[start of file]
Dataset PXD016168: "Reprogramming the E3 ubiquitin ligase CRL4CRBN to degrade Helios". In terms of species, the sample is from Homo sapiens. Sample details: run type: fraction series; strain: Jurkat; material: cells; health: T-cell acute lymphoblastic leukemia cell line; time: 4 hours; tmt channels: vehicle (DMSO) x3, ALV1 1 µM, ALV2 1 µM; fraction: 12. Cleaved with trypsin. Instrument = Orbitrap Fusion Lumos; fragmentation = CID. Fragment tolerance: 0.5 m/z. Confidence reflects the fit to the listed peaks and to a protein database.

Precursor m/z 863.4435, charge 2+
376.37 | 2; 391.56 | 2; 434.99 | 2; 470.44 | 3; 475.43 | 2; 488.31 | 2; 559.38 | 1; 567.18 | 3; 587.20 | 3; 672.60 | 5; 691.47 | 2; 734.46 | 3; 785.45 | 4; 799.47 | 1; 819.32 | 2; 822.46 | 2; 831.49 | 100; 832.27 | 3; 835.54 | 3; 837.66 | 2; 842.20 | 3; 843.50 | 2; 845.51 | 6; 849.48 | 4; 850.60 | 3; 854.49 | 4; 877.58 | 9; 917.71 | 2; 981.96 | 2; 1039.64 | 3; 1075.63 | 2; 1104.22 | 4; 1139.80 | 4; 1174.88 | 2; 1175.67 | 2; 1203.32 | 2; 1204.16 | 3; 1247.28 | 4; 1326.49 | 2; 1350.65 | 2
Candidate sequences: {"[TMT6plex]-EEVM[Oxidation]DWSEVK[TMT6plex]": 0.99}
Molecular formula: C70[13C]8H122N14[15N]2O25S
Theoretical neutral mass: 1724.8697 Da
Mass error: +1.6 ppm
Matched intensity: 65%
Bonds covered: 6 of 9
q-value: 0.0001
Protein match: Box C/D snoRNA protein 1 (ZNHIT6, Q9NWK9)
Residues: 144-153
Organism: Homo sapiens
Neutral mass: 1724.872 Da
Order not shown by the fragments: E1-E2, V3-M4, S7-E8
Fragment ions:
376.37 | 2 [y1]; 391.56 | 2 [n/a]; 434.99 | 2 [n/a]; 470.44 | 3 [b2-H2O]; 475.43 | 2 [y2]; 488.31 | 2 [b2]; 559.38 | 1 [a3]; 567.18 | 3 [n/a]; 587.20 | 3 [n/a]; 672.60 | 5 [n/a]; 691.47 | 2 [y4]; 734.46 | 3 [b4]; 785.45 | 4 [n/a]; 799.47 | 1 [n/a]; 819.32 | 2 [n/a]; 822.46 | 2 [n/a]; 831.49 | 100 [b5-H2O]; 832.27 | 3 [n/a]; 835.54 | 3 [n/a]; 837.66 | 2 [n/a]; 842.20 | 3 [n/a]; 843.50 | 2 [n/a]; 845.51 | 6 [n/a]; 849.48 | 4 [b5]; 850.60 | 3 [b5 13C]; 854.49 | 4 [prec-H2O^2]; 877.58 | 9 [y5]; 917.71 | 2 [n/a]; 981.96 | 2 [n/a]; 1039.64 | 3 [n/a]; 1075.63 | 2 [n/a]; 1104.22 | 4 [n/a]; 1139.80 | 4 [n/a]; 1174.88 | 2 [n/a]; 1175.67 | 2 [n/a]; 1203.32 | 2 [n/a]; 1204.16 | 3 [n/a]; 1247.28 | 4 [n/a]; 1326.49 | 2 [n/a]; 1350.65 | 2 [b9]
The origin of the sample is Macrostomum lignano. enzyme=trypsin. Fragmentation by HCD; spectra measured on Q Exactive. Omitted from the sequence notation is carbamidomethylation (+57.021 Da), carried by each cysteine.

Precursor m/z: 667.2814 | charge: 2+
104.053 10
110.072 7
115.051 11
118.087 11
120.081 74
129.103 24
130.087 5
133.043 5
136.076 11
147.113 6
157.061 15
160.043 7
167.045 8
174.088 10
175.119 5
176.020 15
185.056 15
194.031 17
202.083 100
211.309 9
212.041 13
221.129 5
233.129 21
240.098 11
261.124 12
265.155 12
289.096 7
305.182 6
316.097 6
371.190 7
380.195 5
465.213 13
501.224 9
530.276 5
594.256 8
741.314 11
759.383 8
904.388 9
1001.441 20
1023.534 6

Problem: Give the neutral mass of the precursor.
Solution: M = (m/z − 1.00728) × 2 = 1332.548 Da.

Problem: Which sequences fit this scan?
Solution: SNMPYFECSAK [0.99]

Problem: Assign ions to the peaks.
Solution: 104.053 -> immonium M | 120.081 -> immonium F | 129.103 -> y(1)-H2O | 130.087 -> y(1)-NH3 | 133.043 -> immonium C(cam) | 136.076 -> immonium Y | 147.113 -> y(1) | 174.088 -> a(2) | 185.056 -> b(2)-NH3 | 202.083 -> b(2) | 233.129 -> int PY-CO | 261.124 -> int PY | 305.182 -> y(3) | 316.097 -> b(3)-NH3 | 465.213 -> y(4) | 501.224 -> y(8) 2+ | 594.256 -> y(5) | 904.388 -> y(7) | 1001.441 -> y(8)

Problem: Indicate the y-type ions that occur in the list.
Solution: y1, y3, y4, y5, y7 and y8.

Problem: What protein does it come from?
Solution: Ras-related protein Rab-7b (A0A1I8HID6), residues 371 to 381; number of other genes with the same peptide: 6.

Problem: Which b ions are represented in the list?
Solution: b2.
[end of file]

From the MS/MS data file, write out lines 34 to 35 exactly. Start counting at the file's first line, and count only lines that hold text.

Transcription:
175.119 5
176.020 15